Notes: Hudson's defense still stellar

Notes: Hudson's defense still stellar

PITTSBURGH -- It's been a tough year at the plate for Orlando Hudson thus far.

The Diamondbacks second baseman came into Thursday with a .221 average for the year and a .172 mark in May.

Yet there's still a smile on his face and his defense is still stellar.

"He brings his glove with him a little harder when he's not swinging," Arizona manager Bob Melvin said.

An example of that was Wednesday night when he raced into shallow right field to snag Freddy Sanchez's popup in the ninth inning.

"If that falls in, then all of a sudden it's a whole different scenario," Melvin said. "That, for me, looked like a hit off the bat. He went a long way to get that ball."

One of the things that helps Hudson remain upbeat, that aids him keep things in perspective, is a copy of the book The Greatest Salesman in the World, which can be found in his locker at home or on the road. Its pages are dog eared and its spine has long since been broken, but it's helped Hudson stay together.

Written by Og Mandino in 1968, the book has become a classic over the years. Don't be fooled by the title, the book is more about a philosophy of life than it is about sales.

"It's a real humbling book," Hudson said. "It talks about going through struggles, and right now I'm going through one of those struggles, so it's good. It talks about family and how to separate your job from your family and not bring your work problems home or your home problems to work."

The book was given to him by Tony Batista in 2001, when the pair played for the Blue Jays. Batista told Hudson he should read it before every game, and for the past five years he's done just that. The paperback shows the wear and tear of all the travels, but Hudson has no plans to buy a new copy. He just keeps taping together the old one.

"I've definitely put that book to use," Hudson said. "I recommend it to all players and all fans. It's just a great book with a lot of great things for people in it."

Still looking: One clean inning is all reliever Brandon Medders is looking for.

Medders, who began the year on disabled list with a strained muscle in his back, almost had one against the Reds on Sunday, but Felipe Lopez beat out an infield hit.

"When I say clean, I'm talking about nobody getting on base," Medders said. "I feel like I can definitely do what I did last year, and a lot of times last year I went three up, three down. I think that would give me a lot of confidence to just do it."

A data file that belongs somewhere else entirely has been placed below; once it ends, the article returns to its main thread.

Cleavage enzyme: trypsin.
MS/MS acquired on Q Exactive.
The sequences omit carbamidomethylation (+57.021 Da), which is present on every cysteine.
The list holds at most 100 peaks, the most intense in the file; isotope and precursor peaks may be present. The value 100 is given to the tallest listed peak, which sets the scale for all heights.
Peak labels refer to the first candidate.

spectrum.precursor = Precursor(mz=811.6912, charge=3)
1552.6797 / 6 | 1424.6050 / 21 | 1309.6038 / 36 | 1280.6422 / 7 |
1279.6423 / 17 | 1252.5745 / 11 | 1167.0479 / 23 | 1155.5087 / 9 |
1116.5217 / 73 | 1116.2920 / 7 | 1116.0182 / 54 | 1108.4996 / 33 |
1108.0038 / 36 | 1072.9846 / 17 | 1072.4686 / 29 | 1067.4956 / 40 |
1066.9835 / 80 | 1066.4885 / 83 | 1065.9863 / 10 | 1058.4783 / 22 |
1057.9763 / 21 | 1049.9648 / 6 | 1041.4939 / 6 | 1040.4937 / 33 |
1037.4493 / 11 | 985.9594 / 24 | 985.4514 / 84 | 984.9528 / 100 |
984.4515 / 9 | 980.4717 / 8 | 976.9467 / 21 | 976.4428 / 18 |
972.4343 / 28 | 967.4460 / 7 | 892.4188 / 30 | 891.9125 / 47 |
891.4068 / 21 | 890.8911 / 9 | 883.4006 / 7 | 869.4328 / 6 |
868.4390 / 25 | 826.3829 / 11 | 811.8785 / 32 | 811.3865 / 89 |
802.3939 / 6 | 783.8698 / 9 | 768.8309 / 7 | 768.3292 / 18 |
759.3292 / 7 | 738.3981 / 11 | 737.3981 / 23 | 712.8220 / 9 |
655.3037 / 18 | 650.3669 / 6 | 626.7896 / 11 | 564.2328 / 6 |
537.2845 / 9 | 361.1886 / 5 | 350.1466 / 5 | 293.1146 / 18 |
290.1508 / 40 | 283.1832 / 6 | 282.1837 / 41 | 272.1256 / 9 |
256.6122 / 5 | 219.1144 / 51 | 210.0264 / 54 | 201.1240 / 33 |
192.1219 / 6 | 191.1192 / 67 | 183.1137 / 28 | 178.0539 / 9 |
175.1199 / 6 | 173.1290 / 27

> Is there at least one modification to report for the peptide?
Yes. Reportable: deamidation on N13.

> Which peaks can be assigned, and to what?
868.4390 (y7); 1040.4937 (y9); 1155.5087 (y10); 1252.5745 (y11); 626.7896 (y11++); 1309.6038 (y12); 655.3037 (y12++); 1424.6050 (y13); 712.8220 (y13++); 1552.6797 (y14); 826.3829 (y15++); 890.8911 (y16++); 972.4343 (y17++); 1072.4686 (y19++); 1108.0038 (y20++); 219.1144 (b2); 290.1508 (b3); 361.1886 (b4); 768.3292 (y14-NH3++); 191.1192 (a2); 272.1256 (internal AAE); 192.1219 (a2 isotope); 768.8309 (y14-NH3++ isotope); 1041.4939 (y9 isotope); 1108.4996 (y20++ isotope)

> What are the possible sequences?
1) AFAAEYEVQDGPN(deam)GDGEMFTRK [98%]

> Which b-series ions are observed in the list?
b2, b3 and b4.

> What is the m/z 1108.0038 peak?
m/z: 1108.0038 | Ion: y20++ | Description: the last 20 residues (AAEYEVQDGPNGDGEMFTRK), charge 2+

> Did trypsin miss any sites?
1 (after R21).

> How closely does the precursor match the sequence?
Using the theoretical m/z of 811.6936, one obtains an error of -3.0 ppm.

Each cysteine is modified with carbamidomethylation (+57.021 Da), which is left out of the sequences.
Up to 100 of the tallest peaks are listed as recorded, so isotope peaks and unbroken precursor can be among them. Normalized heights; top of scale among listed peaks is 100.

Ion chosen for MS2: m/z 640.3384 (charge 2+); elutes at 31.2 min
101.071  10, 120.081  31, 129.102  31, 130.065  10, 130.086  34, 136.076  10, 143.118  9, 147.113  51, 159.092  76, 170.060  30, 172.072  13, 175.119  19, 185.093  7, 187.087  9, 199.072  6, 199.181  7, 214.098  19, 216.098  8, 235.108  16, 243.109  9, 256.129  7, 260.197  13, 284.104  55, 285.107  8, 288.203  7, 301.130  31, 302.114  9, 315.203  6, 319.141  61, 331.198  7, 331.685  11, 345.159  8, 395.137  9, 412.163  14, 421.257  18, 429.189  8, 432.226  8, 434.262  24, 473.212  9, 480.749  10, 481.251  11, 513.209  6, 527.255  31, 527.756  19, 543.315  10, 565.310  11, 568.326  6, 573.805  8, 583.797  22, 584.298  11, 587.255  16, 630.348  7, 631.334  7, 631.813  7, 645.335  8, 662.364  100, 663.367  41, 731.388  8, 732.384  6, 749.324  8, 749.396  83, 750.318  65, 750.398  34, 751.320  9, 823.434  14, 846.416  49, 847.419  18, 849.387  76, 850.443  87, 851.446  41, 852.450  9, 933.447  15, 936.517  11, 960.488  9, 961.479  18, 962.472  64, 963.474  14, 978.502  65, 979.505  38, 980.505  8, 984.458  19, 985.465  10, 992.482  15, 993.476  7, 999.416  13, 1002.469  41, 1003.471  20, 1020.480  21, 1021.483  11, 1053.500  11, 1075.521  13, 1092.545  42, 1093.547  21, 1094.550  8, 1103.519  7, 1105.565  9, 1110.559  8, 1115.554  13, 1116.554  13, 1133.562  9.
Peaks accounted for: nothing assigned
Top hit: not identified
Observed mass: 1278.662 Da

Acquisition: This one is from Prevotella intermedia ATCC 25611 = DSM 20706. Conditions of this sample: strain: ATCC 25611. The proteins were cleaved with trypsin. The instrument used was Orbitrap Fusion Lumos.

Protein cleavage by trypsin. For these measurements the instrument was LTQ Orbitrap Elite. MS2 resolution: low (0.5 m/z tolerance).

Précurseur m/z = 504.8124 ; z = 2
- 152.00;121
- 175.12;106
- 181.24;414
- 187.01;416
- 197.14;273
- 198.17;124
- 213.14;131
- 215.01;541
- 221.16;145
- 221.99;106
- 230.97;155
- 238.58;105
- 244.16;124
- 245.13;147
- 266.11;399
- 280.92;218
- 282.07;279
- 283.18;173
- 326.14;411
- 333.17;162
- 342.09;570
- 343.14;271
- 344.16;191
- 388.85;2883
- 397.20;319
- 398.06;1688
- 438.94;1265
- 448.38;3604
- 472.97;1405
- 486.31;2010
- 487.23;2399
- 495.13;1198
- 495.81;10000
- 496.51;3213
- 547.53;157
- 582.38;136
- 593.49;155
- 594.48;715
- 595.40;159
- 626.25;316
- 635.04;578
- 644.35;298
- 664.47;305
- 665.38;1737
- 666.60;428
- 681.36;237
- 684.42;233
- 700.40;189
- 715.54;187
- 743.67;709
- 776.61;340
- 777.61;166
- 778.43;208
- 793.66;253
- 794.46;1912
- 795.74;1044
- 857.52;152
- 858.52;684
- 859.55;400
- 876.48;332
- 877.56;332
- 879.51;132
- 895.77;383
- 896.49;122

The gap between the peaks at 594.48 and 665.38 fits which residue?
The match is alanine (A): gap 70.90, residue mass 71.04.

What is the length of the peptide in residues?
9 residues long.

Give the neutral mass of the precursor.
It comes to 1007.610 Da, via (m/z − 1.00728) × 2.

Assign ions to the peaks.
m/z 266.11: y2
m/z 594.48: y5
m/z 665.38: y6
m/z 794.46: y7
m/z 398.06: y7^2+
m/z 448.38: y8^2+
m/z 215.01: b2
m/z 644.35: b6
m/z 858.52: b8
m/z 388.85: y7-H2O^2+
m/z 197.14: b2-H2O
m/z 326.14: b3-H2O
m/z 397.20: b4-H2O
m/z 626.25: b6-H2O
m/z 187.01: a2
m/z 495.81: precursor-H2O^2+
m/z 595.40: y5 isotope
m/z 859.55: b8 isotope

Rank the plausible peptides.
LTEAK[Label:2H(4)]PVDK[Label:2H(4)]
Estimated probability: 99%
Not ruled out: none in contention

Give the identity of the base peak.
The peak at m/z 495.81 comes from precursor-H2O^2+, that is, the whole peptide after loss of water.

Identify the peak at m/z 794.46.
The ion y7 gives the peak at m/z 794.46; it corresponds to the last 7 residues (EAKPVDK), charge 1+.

Medders was 4-1 with a 1.78 ERA in 27 games for Arizona last year. He's thrown his sinker less of late in favor of a four-seam fastball, a cutter and his slider, which is more of a combination between a slider and curve.

He is just now starting to find the comfort zone with the cutter that he had last year.

"That was the biggest thing -- finding it with my cutter," he said.

For the time being, Melvin said Medders will remain in his middle relief role, pitching mainly in the sixth inning, but he could wind up pitching later in games as he continues to progress.

"There are still some things he's ironing out," Melvin said. "But I think he's getting more confident in his demeanor on the mound."

Sitting: Shortstop Craig Counsell was not in Thursday's lineup, with Damion Easley scheduled to get the start instead. Counsell was scratched from Sunday's game with stiffness in his back, but that isn't why he wasn't tabbed to start Thursday.

"He wasn't 100 percent when he came back from the back," Melvin said. "[But] it's more a day game after a night game than anything else."

Up next: The Diamondbacks will get their first look this year at Cardinals slugger Albert Pujols on Friday when they open a three-game set at Busch Stadium in St. Louis at 5:10 p.m. MST.

Pujols set a Major League record with 14 home runs in the month of April and already has 18 for the year.

"From the first time we faced him in 2001 with [Randy Johnson] on the mound, and he took him deep, we've been struggling to find an area to go," Melvin said of trying to pitch to Pujols. "It would be one thing if he didn't have power to the opposite field, but he does. You try to take a look at how he swung the series before, how other teams have tried to pitch to him and if someone has had success doing something, but there doesn't seem to be a glaring area that you can go with him.

"He's so short to the ball. He doesn't stride, he gets a good long look at it, stays behind it, gets extended. If you're teaching and putting a video together, he's a pretty good guy to start with."

The D-Backs just hope he isn't putting on a clinic this weekend.

Steve Gilbert is a reporter for This story was not subject to the approval of Major League Baseball or its clubs.